A Rugrats Kwanzaa
"A Rugrats Kwanzaa" is a television special from the American animated television series Rugrats. It examines Kwanzaa from the perspective of toddler Susie Carmichael during a visit from her great-aunt. Susie, her friends—Tommy Pickles, Chuckie and Kimi Finster, and Phil and Lil DeVille— and family learn about the holiday from Aunt T., but Susie becomes depressed after thinking she is the only member of her family not to achieve greatness. Aunt T. consoles her by sharing her memories using a scrapbook. The episode concludes with Susie realizing she still has plenty of time in her life to discover what makes her great.
|"A Rugrats Kwanzaa"|
|Episode no.||Season 7|
|Directed by||Anthony Bell|
|Featured music||"This Little Light of Mine"|
|Original air date||December 11, 2001|
|Running time||23 minutes|
Anthony Bell directed the episode from a script by Lisa D. Hall, Jill Gorey, and Barbara Herndon. It was produced as part of Nickelodeon's commitment to feature cultural diversity in its programming. Rugrats was one of the first mainstream television shows to feature Kwanzaa. Critics compared it to similar holiday episodes by As Told by Ginger and The Proud Family. "A Rugrats Kwanzaa" was first broadcast on December 11, 2001. A picture book entitled The Rugrats' First Kwanzaa was adapted from the script. The episode was released on VHS in 2001, and it was later included in other home media releases.
"A Rugrats Kwanzaa" was praised by critics for its representation of the holiday and the voice acting; there was a mixed response to its commercialism. Cree Summer, who voices Susie, earned a nomination for a NAACP Image Award for Outstanding Performance by a Youth at the 34th NAACP Image Awards for her role in the episode.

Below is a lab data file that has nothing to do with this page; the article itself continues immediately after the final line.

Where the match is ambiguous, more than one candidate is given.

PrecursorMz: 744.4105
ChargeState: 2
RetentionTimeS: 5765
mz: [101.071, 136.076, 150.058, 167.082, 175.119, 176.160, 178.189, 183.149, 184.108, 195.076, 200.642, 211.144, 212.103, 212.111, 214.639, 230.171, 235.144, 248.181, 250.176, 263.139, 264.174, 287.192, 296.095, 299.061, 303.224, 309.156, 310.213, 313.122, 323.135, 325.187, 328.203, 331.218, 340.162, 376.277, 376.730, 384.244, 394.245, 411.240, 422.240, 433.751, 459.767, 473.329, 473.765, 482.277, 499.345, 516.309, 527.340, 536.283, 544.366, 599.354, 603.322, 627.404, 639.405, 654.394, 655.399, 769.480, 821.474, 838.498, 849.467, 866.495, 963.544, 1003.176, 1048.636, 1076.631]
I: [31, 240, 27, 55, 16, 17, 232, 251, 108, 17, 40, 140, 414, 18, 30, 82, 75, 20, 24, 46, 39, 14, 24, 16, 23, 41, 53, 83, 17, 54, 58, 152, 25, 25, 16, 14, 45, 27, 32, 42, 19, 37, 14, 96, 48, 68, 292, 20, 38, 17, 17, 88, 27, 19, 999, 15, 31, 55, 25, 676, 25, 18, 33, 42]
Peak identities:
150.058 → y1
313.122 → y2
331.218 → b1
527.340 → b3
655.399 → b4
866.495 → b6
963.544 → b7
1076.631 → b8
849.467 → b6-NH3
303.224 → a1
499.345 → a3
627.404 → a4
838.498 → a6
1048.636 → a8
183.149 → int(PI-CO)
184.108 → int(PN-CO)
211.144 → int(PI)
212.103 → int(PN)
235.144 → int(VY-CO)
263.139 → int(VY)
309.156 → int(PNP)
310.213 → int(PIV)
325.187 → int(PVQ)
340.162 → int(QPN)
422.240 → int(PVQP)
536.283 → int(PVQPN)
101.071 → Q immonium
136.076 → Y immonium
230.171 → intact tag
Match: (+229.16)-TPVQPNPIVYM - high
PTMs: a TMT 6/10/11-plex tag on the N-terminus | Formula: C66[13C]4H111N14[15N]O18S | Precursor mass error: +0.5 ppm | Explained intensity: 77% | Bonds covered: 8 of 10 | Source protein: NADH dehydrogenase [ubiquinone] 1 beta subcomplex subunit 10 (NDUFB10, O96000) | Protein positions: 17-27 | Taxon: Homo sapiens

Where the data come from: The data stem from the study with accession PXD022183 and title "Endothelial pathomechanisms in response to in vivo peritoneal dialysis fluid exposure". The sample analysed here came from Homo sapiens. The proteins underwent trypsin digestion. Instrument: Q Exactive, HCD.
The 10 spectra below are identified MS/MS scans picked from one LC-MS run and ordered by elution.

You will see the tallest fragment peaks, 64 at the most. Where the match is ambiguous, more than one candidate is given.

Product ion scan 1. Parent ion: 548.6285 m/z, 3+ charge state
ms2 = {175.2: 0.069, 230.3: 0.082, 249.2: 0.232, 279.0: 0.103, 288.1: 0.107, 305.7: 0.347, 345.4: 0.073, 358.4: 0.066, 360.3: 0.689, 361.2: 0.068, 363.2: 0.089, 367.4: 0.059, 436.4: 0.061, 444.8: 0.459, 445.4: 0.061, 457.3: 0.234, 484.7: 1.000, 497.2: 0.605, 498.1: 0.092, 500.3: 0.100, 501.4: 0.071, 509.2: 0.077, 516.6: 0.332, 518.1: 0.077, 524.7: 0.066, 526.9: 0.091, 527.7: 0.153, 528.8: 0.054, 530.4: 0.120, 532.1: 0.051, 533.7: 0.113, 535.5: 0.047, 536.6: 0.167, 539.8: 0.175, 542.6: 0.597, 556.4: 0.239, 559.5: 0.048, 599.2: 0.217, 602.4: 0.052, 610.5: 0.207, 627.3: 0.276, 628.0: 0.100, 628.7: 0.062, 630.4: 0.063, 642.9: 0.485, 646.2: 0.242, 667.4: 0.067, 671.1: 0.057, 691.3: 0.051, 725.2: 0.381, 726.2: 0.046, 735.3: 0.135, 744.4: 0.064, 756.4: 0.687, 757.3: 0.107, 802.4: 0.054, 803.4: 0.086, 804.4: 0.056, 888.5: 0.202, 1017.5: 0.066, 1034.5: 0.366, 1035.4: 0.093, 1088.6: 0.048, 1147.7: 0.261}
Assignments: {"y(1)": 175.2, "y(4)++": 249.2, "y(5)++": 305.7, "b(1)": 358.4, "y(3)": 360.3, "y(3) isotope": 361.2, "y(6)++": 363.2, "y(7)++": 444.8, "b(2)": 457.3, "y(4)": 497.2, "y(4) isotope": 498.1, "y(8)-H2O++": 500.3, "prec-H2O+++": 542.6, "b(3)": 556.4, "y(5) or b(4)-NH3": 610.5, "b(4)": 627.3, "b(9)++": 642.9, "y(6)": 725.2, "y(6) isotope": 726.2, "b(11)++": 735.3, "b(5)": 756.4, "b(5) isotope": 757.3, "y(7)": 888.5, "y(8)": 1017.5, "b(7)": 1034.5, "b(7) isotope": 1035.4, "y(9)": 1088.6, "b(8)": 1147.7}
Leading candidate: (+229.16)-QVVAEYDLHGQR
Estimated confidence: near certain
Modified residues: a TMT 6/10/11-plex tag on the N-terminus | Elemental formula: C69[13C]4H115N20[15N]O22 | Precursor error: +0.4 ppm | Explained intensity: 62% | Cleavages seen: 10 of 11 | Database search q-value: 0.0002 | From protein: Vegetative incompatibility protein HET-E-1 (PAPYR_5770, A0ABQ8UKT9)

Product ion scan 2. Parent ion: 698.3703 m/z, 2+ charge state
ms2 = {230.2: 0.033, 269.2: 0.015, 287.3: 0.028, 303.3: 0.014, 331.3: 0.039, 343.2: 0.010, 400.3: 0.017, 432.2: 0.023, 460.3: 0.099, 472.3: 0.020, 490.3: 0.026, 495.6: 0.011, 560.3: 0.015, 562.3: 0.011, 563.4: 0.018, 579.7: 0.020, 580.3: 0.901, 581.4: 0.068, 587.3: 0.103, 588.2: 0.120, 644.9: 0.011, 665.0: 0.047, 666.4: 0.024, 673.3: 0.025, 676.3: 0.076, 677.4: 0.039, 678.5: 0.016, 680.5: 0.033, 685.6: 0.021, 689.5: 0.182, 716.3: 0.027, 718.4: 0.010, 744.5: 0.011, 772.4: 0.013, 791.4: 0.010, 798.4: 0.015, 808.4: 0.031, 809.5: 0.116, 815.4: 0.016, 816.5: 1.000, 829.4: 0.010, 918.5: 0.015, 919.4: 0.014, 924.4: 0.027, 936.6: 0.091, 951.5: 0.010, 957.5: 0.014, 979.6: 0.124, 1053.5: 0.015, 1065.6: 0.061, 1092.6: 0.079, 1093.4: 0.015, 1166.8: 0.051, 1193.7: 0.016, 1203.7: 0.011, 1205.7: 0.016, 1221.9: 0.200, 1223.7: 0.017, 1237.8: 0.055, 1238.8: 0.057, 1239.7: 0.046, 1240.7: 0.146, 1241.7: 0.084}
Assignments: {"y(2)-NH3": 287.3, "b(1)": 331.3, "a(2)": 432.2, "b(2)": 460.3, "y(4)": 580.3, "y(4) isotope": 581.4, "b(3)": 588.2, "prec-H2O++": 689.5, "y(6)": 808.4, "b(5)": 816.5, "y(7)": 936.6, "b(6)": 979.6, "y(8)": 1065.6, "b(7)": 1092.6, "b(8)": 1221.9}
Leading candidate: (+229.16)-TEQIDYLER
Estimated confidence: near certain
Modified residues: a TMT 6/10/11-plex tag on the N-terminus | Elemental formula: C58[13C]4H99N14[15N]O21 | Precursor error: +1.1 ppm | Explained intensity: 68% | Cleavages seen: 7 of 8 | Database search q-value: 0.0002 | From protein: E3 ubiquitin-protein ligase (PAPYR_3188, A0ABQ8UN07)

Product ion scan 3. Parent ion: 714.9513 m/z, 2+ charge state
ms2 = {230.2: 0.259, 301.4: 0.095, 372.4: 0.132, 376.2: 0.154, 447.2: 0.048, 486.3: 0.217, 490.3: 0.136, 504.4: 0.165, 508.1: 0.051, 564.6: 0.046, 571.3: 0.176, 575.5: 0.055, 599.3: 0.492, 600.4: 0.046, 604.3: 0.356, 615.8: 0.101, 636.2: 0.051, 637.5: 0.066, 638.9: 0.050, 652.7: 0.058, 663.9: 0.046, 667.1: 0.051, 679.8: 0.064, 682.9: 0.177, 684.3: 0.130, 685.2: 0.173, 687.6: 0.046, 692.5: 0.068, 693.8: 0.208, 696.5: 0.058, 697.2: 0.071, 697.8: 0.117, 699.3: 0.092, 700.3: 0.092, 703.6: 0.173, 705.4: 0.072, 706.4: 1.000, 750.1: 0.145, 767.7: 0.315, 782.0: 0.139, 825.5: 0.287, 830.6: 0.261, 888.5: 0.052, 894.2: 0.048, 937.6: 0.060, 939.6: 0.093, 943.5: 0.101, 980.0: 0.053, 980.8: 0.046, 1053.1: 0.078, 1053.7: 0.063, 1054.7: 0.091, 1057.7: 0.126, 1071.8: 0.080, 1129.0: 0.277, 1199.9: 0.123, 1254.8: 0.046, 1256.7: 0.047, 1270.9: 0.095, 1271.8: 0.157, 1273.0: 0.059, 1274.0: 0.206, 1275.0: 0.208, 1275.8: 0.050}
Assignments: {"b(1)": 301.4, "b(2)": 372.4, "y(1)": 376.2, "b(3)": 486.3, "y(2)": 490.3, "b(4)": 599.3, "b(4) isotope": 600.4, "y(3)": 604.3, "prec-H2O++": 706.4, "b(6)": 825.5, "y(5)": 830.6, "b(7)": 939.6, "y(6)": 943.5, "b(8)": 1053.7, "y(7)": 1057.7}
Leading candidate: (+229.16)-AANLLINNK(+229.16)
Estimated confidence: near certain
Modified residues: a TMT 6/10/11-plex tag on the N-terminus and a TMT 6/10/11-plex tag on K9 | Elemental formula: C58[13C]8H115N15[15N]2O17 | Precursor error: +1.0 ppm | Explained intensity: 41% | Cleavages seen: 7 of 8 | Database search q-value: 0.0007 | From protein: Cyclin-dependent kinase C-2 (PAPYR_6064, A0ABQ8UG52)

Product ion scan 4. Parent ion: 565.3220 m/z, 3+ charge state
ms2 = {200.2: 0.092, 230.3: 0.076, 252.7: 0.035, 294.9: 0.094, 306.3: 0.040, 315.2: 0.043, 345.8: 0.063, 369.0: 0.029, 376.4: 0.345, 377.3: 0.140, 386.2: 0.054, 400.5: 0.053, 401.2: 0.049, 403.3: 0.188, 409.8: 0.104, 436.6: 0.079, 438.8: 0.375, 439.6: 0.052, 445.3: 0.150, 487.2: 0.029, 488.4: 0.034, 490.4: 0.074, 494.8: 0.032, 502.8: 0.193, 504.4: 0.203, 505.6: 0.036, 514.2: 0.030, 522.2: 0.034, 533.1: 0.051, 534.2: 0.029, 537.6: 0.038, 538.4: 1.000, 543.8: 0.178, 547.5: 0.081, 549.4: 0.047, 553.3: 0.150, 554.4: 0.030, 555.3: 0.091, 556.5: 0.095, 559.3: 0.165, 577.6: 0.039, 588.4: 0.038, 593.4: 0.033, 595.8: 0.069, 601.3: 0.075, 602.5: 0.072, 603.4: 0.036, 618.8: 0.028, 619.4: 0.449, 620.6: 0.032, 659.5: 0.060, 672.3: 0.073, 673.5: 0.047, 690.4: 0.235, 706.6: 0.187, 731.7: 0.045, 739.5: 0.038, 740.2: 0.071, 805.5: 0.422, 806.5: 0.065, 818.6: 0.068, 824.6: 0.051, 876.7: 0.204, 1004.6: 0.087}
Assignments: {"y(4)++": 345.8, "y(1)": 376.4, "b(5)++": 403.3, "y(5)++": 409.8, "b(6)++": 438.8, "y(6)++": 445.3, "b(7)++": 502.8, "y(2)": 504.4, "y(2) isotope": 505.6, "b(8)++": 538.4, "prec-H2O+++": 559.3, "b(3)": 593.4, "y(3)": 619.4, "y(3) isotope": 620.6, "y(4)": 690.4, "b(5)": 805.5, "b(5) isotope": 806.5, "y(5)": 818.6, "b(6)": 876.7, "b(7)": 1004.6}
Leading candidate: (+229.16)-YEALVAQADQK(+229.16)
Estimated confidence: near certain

Toddler Susie Carmichael is visited by her great-aunt T. on Christmas. Aunt T. wants to celebrate Kwanzaa instead with Susie's family—her parents Lucy and Randy and older siblings Alyssa, Buster, and Edwin. The Carmichaels do not normally observe the holiday, and Susie has never heard of it. Aunt T. describes it as honoring the legacy and greatness of their ancestors. Susie's friends—Tommy Pickles, Chuckie and Kimi Finster, and Phil and Lil DeVille—are invited to the Carmichaels' home as part of the festivities. Susie feels inferior to the rest of her family after Aunt T. congratulates them on their accolades. Aunt T. decides to hold the Karamu early to bring the family together. She gives Susie and her siblings presents, though Susie is disappointed to receive a scrapbook. Susie is not assigned a role in the family's preparations for Karamu, leading her to believe she is inferior to the rest of her family for never winning an award.
Following the babies' encouragement, Susie tries to emulate her siblings, including acting as class president, conducting scientific experiments, and playing soccer. When Susie fails at these tasks, Tommy advises her to find something special for herself. Susie unsuccessfully attempts to create a clay sculpture of her head as a gift to Aunt T., though her great-aunt reminds her greatness is not measured by prizes. During a power outage, Aunt T. uses the scrapbook to share her memories with the children. Aunt T. and her husband Charles had met Martin Luther King Jr. while driving to the March on Washington for Jobs and Freedom. On another occasion, Lucy performed "This Little Light of Mine" as her first solo in church despite nearly being too afraid to sing. Lucy says Aunt T. is one of the greatest people of all and recalls how she provided her with money to attend Harvard Medical School. Once the power is restored, the family have dinner and Susie does the toast with her sculpture. Aunt T. assures Susie she will discover her greatness later in life.